GI Bill Earns Dunce Cap
I found this story in today’s @issue section of the Atlanta Journal- Constitution. The author is Ellis Henican who is a columnist for Newsday. He makes a point that returning veterans from Iraq and Afghanistan arrive to an ugly surprise – the highly touted education they were promised is still limping along essentially at World War II rates of funding compared to actual costs of an education. The GI Bill is failing them and failing us for the promises we make for our heroes that go off to war.
He says what too many of us have been saying for it not to be true: Our members of Congress from both parties are constantly saying how much they support our troops, yet once again, they shortchange our warriors when they come home. Read the excerpts and then go back to the link above and read the entire article:
Returning Vets find GI Bill earns dunce cap
by Ellis Henican
Published on: 11/30/07
They’re coming home, the lucky ones are, pulling their lives back together after harrowing times in the war zone. And the GI Bill is there to help them, same as it was for “the greatest generation,” who returned to civilian society after World War II.
Um, well, not exactly.
American vets now coming back from the wars in Afghanistan and Iraq are facing an ugly surprise — and I don’t just mean the iffy health care at their local VA hospital. The educational benefits that sounded so alluring in those upbeat recruiting ads? They don’t come close to covering the real costs of college.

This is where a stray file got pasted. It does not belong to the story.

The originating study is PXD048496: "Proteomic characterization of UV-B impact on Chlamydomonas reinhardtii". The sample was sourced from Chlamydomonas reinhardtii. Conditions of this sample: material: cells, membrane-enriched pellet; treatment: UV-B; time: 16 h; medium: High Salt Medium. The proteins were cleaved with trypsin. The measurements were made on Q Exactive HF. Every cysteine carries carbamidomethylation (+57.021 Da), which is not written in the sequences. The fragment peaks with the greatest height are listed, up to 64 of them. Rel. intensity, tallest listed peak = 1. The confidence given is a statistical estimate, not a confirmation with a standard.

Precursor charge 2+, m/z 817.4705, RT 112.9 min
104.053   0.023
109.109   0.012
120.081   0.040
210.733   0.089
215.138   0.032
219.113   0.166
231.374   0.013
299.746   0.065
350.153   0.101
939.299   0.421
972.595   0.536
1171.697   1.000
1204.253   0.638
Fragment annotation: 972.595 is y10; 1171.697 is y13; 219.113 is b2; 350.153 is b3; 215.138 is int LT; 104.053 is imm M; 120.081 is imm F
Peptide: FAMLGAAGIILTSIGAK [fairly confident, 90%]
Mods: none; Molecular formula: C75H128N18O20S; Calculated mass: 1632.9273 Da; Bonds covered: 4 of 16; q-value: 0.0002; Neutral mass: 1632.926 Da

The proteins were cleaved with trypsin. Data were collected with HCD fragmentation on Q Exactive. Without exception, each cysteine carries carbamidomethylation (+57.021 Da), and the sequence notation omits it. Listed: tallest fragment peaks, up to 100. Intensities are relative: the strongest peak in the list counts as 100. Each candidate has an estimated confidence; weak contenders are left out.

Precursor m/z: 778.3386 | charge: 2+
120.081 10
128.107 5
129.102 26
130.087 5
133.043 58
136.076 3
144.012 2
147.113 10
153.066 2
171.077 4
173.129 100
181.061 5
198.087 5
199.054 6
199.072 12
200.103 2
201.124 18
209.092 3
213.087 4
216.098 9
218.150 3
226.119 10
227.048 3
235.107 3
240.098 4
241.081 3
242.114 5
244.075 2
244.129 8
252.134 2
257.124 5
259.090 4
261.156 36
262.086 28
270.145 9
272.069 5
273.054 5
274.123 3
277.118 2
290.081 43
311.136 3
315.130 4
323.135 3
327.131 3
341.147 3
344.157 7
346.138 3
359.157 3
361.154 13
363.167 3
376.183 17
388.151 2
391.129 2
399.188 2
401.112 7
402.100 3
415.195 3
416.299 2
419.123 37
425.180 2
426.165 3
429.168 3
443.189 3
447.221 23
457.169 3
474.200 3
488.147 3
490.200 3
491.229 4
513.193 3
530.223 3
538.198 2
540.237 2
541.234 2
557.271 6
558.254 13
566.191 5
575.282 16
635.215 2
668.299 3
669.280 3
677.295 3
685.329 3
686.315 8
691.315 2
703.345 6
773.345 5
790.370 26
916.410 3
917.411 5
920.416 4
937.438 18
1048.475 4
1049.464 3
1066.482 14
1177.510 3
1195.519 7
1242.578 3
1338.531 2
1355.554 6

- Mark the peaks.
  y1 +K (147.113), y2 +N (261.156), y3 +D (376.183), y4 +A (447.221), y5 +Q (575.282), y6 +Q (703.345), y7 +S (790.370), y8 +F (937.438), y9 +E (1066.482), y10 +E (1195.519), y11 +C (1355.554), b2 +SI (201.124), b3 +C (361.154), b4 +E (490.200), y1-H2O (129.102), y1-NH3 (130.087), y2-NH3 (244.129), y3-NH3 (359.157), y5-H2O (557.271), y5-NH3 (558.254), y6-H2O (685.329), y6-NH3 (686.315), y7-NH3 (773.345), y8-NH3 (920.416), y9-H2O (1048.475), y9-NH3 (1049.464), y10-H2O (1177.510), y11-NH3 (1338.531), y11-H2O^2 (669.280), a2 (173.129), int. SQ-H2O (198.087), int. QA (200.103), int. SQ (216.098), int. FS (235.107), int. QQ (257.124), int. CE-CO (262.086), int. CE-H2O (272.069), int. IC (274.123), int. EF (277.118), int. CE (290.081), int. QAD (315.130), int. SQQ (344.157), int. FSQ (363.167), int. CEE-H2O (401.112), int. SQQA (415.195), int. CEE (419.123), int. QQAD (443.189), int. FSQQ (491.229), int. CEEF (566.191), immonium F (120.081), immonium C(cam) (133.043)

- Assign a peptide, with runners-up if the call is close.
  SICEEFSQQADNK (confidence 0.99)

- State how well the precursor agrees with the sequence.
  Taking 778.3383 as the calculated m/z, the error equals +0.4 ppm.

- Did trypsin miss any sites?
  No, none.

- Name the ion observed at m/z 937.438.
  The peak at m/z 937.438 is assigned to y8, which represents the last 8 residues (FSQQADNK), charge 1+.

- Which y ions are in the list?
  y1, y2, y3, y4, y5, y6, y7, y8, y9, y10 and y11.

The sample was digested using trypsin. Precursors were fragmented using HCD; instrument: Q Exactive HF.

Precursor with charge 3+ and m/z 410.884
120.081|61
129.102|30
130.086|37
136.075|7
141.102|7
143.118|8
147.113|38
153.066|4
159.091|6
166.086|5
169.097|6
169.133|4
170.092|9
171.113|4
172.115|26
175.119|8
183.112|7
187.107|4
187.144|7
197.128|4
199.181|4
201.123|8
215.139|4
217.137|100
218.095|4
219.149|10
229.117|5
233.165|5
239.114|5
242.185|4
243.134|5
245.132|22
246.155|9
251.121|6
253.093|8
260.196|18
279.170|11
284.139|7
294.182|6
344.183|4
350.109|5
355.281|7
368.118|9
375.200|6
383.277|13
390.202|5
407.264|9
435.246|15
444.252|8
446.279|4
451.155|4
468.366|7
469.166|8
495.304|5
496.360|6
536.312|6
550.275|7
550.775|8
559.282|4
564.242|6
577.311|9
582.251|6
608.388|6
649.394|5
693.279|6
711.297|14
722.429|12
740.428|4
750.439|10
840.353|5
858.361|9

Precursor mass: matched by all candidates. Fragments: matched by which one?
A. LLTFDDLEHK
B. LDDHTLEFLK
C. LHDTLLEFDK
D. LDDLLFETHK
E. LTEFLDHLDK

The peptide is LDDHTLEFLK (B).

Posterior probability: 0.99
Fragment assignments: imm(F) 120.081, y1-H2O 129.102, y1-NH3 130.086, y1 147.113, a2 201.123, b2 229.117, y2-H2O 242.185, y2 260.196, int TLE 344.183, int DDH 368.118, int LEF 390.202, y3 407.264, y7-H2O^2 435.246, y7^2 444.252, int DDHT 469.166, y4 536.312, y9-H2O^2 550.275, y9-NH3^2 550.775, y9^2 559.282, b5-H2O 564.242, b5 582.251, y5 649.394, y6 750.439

“Four hundred dollars? Are you kidding?” Army Reserve Spc. Sheila Pion said of her monthly stipend. “Just my textbooks cost $410.”
A seven-year reservist back home in Long Island City, N.Y., and attending John Jay College of Criminal Justice, Pion served at an Army hospital in Kuwait, tending to wounded soldiers. “It was important duty,” said Pion, 24. “I was happy to do it. But the whole point of me joining the military was to pay for my education. And the educational benefits are nothing like they lead you to believe.”
Under today’s GI Bill, regular-service combat vets get $1,101 a month, far less for fighting members of the National Guard and Reserve. No one’s going to Harvard or Columbia on that kind of money. And even to qualify, today’s soldiers are required to deposit $100 a month into their own education fund, months or years before they ever get a nickel back.
“A combat tax,” the troops have starting calling these paycheck deductions.
(…) Read the rest at the link, please.
“Supporting the troops”
should be more than just a slogan!
Note: After posting this an hour or so ago, I came across this related information.
Did you know that the “No Child Left Behind” act now carries a provision that requires primary schools (your child’s high school for example) to provide detailed contact information for every child in the school to military recruiters?
Military recruiters can blitz youngsters with uninvited phone calls to their homes and on-campus pitches replete with video war games. This is all possible under a little noted part of the law that requires schools to provide the names, addresses (campus addresses, too) and phone numbers of students or risk losing federal aid. The law provides an option to block the hard-sell recruitment – but only if parents demand in writing that the school deny this information to the military.
It is in the recruitment of lower middle class students, focused on minority blacks and Hispanics, where the education card is pushed hardest in order to meet the recruitment goals to fill the ranks of our military. These are the kids most likely to see an educational opportunity as a blessing and also the most unlikely to realize that it will not be enough to get them a real education. It is these recruits that are in most need that later find the GI Bill failing them most dramatically.